Let Us Love and Sing and Wonder

Praise for Redeeming Love
John Newton, 1774
Addressed to one another
Let us love and sing and wonder,
   let us praise the Savior’s name!Heb. 13:15
He has hushed the law’s loud thunder,Heb. 12:18–24
   he has quenched Mount Sinai’s flame:
he has washed us with his blood,Ex. 24:8; 1 Cor. 6:11
he has brought us nigh to God.
Let us love the Lord who bought us,1 Cor. 6:20
   pitied us when enemies,Rom. 5:10
called us by his grace, and taught us,Gal. 1:6, 15; Eph. 4:21
   gave us ears and gave us eyes:Ps. 40:6
he has washed us with his blood,
he presents our souls to God.Col. 1:22
Let us sing, though fierce temptationPs. 57:6–7
   threaten hard to bear us down!Heb. 12:1
For the Lord, our strong salvation,Ex. 15:2
   holds in view the conqu’ror’s crown:Rev. 2:10
he who washed us with his blood
soon will bring us home to God.2 Cor. 5:8
Let us wonder; grace and justice
   join and point to mercy’s store;Ps. 85:10
when through grace in Christ our trust is,
   justice smiles and asks no more:Rom. 3:24; 8:4
he who washed us with his blood
has secured our way to God.Eph. 2:18; Heb. 10:20
Let us praise, and join the chorus
   of the saints enthroned on high;Rev. 4:4
here they trusted him before us,
   now their praises fill the sky:
“You have washed us with your blood;
you are worthy, Lamb of God!”Rev. 5:9

Here is a textbook example of the power of trochaic meter to carry exhortation. The stress falls on the first syllable of each two-syllable metrical unit. This contrasts with iambic meter—the norm for English-language poetry—in which the stress comes on the second syllable. A trochaic metrical unit is said to fall, an iambic to rise. Reading aloud, compare:

Let us | love and | sing and | wonder,
   let us | praise the | Savior’s | name!


Praise, my soul, the King of heaven,
   to his feet your tribute bring;


Come, ye sinners, poor and wretched,
   weak and wounded, sick and sore;


We give | thee but | thine own,
   whate’er | the gift | may be:
all that | we have | is thine | alone,
   a trust, | O Lord, | from thee.

and with

God moves in a mysterious way
   his wonders to perform;

and with

O little town of Bethlehem,
   how still we see thee lie.

In sound and sense the first three examples are forceful, immediate, and maybe even a little abrupt. The last three are more measured, generally moving toward a goal. One third of the hymns studied on this website are trochaic, and a large percentage of these are either exhortative (Hark! the Voice of Jesus Crying) or exuberant (Christ the Lord Is Risen Today). One half of all the hymns are iambic, with a large percentage being expository. (The remaining one sixth are either trisyllabic—dactylic or anapestic—or a mixture of meters.)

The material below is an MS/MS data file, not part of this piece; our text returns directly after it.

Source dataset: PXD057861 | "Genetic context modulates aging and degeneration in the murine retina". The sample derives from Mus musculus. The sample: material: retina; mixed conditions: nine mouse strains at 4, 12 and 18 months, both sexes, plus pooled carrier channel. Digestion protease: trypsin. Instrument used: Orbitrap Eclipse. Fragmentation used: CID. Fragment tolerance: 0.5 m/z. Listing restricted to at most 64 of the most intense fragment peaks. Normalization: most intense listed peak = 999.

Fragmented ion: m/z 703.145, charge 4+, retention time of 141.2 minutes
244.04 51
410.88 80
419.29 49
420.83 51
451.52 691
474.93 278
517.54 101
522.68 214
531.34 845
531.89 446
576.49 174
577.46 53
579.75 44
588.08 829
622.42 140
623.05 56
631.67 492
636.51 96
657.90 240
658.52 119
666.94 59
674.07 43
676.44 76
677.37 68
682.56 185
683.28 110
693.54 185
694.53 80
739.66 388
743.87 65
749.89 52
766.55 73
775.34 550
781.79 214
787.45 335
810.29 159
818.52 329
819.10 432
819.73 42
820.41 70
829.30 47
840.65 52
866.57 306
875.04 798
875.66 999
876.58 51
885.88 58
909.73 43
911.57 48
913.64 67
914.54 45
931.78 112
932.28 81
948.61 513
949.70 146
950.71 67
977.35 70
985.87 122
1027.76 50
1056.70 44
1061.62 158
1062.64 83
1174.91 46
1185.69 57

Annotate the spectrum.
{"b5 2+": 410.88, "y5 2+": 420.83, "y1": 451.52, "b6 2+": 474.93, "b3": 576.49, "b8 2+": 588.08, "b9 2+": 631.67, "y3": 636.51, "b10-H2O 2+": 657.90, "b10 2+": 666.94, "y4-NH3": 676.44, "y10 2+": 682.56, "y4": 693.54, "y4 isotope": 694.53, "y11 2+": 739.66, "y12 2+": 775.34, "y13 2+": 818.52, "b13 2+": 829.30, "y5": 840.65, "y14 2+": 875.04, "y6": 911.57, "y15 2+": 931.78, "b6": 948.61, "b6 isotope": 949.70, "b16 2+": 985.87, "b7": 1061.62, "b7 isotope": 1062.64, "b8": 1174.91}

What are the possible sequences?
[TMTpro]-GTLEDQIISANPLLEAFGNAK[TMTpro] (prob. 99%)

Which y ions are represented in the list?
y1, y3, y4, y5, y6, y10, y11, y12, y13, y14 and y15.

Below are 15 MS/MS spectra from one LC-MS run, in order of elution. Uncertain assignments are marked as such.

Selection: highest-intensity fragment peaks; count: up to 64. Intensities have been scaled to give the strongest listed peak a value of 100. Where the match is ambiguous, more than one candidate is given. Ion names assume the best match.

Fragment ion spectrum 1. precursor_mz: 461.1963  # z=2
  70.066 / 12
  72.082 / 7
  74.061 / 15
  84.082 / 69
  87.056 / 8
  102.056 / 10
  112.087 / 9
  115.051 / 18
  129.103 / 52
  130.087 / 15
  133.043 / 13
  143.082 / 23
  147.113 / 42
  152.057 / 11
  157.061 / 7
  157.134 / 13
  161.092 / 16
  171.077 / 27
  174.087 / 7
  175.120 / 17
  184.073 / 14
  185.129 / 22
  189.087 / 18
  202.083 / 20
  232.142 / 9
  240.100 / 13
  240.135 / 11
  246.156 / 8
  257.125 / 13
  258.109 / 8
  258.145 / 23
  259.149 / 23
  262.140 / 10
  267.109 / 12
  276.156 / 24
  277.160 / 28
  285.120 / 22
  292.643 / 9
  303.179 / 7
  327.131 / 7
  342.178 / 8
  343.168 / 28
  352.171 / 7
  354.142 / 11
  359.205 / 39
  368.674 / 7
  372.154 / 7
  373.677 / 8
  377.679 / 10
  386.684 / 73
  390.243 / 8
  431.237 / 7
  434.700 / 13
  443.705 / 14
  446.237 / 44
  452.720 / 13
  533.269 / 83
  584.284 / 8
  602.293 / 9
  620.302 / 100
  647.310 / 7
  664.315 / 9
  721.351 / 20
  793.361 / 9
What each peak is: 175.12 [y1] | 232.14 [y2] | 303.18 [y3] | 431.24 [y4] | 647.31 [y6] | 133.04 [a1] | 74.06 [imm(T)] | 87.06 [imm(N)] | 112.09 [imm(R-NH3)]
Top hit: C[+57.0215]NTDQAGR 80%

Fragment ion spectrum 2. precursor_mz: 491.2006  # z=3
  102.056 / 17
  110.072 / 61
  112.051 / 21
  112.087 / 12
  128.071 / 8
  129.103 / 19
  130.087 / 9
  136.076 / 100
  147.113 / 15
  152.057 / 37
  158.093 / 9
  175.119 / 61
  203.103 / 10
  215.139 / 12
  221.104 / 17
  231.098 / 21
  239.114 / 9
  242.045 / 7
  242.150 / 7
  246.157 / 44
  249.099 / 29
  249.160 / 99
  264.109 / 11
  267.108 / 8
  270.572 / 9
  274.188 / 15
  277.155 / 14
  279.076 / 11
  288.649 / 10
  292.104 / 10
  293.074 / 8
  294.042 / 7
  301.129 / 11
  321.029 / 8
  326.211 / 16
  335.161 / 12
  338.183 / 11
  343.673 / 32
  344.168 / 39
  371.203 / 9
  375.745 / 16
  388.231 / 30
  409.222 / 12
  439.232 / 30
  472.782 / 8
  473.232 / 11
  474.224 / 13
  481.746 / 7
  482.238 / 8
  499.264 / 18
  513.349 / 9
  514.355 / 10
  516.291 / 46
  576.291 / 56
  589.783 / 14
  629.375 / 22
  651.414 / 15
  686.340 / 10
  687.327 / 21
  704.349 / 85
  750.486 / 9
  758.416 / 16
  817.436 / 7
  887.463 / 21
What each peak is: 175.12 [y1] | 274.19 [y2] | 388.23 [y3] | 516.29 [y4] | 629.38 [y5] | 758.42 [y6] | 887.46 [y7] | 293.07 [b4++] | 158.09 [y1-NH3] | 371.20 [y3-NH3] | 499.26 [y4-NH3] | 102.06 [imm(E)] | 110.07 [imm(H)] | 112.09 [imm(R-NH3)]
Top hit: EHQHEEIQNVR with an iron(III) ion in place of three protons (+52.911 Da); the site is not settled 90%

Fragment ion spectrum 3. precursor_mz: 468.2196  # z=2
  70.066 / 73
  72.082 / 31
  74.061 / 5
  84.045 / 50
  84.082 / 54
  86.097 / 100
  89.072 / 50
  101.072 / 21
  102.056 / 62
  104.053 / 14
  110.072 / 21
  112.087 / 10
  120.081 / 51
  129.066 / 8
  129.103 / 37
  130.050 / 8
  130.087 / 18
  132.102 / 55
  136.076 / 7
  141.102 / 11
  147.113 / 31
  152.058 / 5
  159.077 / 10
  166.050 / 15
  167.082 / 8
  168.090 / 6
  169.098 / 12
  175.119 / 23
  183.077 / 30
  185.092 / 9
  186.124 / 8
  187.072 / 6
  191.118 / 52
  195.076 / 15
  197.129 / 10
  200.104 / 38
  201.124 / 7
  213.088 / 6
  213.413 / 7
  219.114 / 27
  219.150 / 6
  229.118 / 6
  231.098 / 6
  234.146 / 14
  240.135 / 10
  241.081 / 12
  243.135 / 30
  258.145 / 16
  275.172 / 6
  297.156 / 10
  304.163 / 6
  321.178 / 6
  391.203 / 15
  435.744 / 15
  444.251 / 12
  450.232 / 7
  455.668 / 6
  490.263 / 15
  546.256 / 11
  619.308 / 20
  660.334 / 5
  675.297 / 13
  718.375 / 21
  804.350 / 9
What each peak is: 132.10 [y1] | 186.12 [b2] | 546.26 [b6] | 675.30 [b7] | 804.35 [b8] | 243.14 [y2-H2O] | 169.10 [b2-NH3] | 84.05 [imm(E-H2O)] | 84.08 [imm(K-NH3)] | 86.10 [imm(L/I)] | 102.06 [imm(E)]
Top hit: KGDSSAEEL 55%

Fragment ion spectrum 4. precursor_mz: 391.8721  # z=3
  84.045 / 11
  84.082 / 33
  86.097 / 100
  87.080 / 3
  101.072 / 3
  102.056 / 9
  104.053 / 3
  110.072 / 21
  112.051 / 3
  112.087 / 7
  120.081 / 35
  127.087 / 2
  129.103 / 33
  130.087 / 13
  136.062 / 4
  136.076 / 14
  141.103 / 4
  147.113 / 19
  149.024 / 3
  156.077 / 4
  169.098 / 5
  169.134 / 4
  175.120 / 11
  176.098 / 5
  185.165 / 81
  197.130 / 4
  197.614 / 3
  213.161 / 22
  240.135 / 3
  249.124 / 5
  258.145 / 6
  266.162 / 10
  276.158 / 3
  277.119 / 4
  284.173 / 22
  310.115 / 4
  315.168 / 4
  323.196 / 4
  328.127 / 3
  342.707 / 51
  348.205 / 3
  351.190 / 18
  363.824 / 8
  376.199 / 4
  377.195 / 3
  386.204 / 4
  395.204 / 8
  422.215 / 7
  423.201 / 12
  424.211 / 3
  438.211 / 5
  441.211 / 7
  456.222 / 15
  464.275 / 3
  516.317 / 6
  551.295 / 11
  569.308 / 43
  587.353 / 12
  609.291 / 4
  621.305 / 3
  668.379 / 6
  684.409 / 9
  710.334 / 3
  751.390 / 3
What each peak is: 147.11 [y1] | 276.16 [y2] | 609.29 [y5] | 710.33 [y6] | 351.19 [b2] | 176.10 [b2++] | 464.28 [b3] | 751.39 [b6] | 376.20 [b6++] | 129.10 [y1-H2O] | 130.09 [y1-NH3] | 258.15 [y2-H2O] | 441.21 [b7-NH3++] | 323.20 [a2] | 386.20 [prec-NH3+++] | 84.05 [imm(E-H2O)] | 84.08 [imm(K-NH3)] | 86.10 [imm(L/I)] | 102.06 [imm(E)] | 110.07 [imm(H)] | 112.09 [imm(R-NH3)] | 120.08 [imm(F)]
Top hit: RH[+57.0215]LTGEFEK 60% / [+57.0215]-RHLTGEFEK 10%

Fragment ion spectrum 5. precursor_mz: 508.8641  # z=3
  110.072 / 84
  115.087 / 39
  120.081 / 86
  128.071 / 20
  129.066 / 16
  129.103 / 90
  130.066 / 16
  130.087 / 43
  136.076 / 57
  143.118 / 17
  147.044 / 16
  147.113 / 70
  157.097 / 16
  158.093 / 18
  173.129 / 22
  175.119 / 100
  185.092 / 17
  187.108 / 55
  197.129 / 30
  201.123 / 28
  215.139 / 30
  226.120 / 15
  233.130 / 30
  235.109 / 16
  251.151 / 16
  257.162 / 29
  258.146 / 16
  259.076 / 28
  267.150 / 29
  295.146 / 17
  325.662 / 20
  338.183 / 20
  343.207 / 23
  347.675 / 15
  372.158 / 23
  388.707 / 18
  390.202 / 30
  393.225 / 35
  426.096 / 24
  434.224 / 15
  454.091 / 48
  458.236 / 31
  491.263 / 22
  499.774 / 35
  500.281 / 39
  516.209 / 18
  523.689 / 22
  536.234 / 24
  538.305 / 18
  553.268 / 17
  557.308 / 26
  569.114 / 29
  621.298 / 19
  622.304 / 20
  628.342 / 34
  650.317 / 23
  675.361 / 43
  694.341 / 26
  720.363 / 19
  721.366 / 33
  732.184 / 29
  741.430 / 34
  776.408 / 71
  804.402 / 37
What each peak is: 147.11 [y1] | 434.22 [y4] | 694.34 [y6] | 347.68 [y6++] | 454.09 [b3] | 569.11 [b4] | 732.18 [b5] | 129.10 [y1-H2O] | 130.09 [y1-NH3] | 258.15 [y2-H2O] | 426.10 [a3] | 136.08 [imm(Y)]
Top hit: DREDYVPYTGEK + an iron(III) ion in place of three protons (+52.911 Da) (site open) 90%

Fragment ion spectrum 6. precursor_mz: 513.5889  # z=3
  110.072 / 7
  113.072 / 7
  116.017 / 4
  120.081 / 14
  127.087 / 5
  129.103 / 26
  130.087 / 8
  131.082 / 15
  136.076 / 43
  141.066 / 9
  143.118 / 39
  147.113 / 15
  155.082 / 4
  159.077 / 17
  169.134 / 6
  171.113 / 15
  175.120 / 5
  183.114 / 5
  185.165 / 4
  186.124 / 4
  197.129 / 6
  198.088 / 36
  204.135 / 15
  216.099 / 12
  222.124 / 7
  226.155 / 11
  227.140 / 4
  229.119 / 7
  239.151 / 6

The hymn before us is all exhortation. The first sentence outlines the scheme of the entire poem. We will urge one another to love in stanza 2, to sing in stanza 3, to wonder in stanza 4, and finally to praise in stanza 5. In each case, the object of the urged activity is the Savior’s name.

In stanza 2 “we love because he first loved us” (1 John 4:19) in our effectual calling, regeneration, and justification. Stanza 3 then considers the Christian’s current situation. Saints sing in the midst of sanctifying circumstances (like Paul and Silas, or like us as we sing these very words); certainly, looking to their glorification—the conqueror’s crown—they have much to sing about. The first two stanzas’ quasi-refrain that the Savior has washed us with his blood is now turned into a relative clause, subordinate to a proclamation about the near future: he who washed us with his blood soon will bring us home to God.

Having surveyed the way of salvation in stanzas 2–3, we pause to wonder in stanza 4 at God’s righteousness as demonstrated in the gospel. One commonly speaks of mercy as a kind of grace extended in legal judgment, as clemency overruling justice. We set justice in opposition to grace. But here justice and grace, personified, are said to join. They unite, as if in marriage or friendship. “When through grace in Christ our trust is, justice smiles and asks no more.” These lines, some of the most eloquent in all the hymnbook, well communicate astonishment at, and admiration for, the gospel’s revelation of a God who is simultaneously just and the justifier of those who have faith in Jesus (Rom. 3:26).

All that remains is for us to heed our own exhortation by turning love, song, and wonder to praise, adding our voices to the assembly of the firstborn enrolled in heaven (Heb. 12:23), which is what the quotation from Revelation 5 at the end allows us to do.

William Wymond has likened the first, descending phrase of ALL SAINTS OLD to a joyful peal of bells, summoning us to worship. The tune’s bar form emphasizes the motivating power of the quasi-refrain. The repeated Cs on “he has washed,” a higher pitch than any yet sung, are the very epitome of trochaic force.